31 / 10 / 2017 | Analisi tecnica

Technical Analysis 31.10.2017 - CAD/CHF: Ichimoku clouds

Let's look at the four-hour chart. Tenkan-sen line is below Kijun-sen, the lines are horizontal . Confirmative line Chikou Span is below the price chart, current cloud is descending. The instrument is trading below Tenkan-sen and Kijun-sen lines; the Bearish trend is still strong. One of the previous minimums of Chikou Span line is expected to be a support level (0.7749). The closest resistance level is Tenkan-sen line (0.7762).



On the daily chart Tenkan-sen line is below Kijun-sen, the blue line is directed downwards, while the red one remains horizontal. Confirmative line Chikou Span is approaching the price chart from below, current cloud is ascending. The instrument is trading around lower border of the cloud. One of the previous minimums of Chikou Span line is expected to be a support level (0.7726). The closest resistance level is the upper border of the cloud (0.7760).



This article comprises the personal view and opinion of the STO Investment Research Desk and at no time should be construed as Investment Advice.
 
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31 / 10 / 2017 | Notizie sul mercato

Fundamental Analysis 31.10.2017 - Market Outlook

A fairly quiet day overnight for most currencies. US bond yields moved lower, weakening the dollar somewhat even though EU bond yields moved lower too as a result of lower-than-expected German inflation. Both USD and EUR weakened as a result.

USD was also pressured by two political stories. First, Politico.com ran an article that said Jerome Powell is likely to be chosen for the next Fed Chair, but if it isn’t Jerome Powell, it’s more likely to be Kevin Warsh than John Taylor. The idea that John Taylor may be out of the running sent US interest rates lower. Later, the White House announced that US President Donald Trump would choose the next Fed Chair on Thursday 2nd November 2017. Many people inferred from this that it is indeed likely to be Jerome Powell, since he will be tied up in the FOMC meeting on Tuesday 31st October 2017 and Wednesday 1st November 2017.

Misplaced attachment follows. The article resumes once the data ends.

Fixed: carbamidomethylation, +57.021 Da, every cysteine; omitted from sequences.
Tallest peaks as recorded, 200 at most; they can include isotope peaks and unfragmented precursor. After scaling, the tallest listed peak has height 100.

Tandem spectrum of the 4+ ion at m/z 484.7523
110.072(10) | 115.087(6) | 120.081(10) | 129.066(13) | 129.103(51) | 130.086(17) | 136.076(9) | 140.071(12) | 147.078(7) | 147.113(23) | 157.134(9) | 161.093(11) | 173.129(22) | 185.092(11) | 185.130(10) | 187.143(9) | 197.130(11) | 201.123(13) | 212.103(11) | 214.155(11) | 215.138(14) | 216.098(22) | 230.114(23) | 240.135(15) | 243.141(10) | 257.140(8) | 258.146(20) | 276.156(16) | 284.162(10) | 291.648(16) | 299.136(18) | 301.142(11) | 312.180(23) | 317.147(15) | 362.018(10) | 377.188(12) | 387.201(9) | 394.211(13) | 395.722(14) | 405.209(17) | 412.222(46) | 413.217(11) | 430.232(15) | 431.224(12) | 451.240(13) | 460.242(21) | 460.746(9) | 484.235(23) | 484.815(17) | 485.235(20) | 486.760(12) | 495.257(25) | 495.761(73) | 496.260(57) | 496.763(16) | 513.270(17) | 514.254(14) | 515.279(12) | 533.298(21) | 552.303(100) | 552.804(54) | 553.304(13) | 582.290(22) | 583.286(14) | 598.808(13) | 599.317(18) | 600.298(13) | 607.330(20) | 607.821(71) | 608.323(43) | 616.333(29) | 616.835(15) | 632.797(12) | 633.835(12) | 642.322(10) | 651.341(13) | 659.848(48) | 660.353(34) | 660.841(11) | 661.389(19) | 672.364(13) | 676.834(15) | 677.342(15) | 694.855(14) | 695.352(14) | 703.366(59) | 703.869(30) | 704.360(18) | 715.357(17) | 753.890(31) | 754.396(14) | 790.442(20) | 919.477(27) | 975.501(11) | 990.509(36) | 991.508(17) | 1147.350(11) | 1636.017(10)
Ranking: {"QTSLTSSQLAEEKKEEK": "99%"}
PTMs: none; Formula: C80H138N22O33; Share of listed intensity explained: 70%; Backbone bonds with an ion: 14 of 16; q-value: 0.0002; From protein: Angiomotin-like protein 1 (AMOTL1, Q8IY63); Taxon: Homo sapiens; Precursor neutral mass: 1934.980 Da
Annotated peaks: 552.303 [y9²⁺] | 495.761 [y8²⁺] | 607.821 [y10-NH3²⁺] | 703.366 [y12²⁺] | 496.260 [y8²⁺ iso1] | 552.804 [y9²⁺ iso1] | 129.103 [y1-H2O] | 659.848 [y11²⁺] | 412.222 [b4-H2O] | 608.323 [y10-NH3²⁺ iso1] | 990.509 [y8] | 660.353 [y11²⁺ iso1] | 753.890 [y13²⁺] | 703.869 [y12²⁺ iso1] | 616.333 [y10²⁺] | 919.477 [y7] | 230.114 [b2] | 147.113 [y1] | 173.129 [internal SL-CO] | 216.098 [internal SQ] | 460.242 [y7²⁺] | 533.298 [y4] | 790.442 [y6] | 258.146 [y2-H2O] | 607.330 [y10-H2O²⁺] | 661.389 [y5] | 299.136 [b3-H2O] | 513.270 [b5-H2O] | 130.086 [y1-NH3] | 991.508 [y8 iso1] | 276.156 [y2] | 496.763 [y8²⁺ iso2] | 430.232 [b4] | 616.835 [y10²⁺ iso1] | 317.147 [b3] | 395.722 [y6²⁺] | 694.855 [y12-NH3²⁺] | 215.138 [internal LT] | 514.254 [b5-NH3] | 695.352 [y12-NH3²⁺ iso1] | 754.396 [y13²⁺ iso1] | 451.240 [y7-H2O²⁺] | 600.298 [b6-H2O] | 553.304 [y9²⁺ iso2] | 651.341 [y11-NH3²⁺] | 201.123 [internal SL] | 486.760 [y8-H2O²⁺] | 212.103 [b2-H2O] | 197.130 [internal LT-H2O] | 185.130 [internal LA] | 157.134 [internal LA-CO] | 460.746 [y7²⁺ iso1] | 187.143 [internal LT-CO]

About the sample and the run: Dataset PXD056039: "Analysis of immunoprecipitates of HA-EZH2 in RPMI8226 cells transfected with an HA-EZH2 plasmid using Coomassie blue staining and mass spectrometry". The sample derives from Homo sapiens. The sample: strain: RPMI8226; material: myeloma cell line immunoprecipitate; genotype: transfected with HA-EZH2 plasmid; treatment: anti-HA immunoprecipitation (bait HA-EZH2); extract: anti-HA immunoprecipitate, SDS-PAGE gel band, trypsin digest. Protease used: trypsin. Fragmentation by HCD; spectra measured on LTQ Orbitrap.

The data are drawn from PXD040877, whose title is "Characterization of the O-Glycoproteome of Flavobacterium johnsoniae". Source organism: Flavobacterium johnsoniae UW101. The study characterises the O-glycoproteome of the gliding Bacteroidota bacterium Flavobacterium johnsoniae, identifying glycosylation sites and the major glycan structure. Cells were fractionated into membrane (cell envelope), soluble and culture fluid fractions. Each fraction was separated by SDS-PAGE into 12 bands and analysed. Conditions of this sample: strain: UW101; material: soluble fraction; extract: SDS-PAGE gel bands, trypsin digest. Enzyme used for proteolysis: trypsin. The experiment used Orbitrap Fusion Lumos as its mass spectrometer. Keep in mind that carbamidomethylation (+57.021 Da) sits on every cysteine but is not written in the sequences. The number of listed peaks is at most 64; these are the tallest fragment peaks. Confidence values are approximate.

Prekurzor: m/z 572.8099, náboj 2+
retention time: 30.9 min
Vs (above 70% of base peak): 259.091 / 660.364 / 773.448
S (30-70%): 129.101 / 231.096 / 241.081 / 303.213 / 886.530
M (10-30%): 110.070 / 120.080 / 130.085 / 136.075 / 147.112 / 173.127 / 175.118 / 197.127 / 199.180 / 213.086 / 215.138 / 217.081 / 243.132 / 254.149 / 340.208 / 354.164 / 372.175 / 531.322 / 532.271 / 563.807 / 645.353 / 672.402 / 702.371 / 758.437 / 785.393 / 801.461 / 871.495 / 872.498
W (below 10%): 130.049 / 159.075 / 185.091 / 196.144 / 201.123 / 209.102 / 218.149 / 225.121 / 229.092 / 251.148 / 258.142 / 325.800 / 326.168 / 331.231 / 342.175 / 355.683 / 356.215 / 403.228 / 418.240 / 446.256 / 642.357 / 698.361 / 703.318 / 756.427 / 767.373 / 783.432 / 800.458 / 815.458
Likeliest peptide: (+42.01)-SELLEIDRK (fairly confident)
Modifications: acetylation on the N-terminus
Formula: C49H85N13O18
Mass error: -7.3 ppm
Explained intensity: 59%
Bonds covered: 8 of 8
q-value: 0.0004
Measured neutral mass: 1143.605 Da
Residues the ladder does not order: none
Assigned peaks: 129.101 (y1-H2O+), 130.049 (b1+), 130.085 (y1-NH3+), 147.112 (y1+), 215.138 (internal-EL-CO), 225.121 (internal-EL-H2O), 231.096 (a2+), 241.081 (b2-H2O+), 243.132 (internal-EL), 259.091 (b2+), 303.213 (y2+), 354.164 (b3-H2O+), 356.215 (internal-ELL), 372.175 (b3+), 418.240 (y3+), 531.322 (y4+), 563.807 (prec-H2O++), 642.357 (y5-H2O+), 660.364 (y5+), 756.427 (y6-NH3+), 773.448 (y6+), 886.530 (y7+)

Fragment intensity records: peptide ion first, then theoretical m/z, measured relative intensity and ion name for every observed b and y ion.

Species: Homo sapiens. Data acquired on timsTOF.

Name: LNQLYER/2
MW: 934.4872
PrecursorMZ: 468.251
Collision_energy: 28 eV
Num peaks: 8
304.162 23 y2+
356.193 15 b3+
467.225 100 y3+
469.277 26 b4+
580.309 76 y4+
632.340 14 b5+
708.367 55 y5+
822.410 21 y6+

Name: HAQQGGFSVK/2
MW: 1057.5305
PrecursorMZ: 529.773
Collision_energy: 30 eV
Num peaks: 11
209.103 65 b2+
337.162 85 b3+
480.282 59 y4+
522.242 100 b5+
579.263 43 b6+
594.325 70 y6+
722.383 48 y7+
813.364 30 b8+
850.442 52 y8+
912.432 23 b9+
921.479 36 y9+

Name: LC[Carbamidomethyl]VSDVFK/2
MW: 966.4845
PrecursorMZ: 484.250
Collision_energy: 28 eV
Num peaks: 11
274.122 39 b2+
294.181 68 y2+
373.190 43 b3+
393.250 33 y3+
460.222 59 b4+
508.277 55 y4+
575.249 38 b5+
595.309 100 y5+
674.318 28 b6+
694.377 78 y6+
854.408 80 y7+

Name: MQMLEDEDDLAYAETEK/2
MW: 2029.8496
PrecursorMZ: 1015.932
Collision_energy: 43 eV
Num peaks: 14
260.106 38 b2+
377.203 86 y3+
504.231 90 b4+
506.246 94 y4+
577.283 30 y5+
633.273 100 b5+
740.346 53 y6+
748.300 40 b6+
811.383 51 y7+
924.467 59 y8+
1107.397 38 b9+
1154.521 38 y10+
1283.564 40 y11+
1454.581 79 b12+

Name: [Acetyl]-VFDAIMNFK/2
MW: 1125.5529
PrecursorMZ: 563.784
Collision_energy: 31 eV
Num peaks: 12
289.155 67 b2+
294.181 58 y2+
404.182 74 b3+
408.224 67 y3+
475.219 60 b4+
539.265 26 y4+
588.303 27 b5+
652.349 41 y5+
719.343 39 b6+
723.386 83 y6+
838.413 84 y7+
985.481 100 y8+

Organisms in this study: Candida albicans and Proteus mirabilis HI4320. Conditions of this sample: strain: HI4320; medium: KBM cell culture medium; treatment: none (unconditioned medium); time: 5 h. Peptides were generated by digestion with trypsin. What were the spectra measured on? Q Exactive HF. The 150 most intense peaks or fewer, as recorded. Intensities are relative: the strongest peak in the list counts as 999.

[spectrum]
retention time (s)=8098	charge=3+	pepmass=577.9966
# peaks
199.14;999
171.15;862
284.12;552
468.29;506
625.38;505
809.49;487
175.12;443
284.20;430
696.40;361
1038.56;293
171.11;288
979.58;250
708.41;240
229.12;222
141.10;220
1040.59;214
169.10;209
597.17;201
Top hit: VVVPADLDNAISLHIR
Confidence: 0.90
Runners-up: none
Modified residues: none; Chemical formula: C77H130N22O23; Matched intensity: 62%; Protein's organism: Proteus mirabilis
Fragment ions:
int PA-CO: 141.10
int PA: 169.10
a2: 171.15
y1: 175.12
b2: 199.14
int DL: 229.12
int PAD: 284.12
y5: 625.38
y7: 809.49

Secondly, there was a story out that said the US House of Representatives is considering phasing in a corporate tax cut over five years. That implies the impact on the deficit – and therefore the Treasury market – will be spread out over several years. Bond yields fell as a result while the stock market fell too. That also helped to put downward pressure on the dollar.

GBP strengthened in anticipation of a rate rise and, presumeably, some hawkish comments from the Bank of England when it announces its policy decision on Thursday 2nd November 2017.

JPY strengthened ahead of the Bank of Japan meeting but came off slightly afterwards in a “buy the rumor, sell the fact” response. The results of the meeting were largely as expected:  The BoJ left its yield curve control program and asset purchases untouched and also lowered its inflation forecast (although it left its growth forecasts largely unchanged). I think though that the slightly stronger yen probably has more to do with the narrowing yield gap vs USD than with anything going on in Japan. JPY could strengthen further if US Treasury yields continue to move lower, as seems likely for the time being.

AUD weakened on lower-than-expected private credit growth and China manufacturing PMI. There was also apparently some selling of AUD/NZD as NZD recovered a bit of its recent losses. The bounce in NZD was surprising, given that there was more bad news there too – the government said it would ban non-residents from buying houses, and business confidence fell. I can only presume that the recovery was technical after several days of losses. I think though that with US interest rates headed lower, at least temporarily, and JPY rates still on hold, AUD and NZD could both recover somewhat vs USD and JPY over the next few days.
 

Today’s market

The day starts with the Q3 GDP figures for France and the Eurozone as a whole. EU growth is expected to remain at the same relatively high rate as in the previous quarter, confirming ECB President Draghi’s comments last week about “unabated growth momentum in the second half of this year.” That could prove positive for the euro insofar as it will help convince the ECB that their forecasts are on track.  



At the same time, the EU CPI comes out. Both the headline yoy rate of change and the core yoy rate of change are expected to stay the same, with the headline rate expected to remain at 1.5% yoy – exactly what the ECB is forecasting for the year as a whole.  However, following yesterday’s lower-than-expected inflation figures, there could be some disappointment here. I expect if the pace of inflation doesn’t change, there’s no reason for exchange rates to change either. However, a slowing in inflation so early could prove negative for the euro.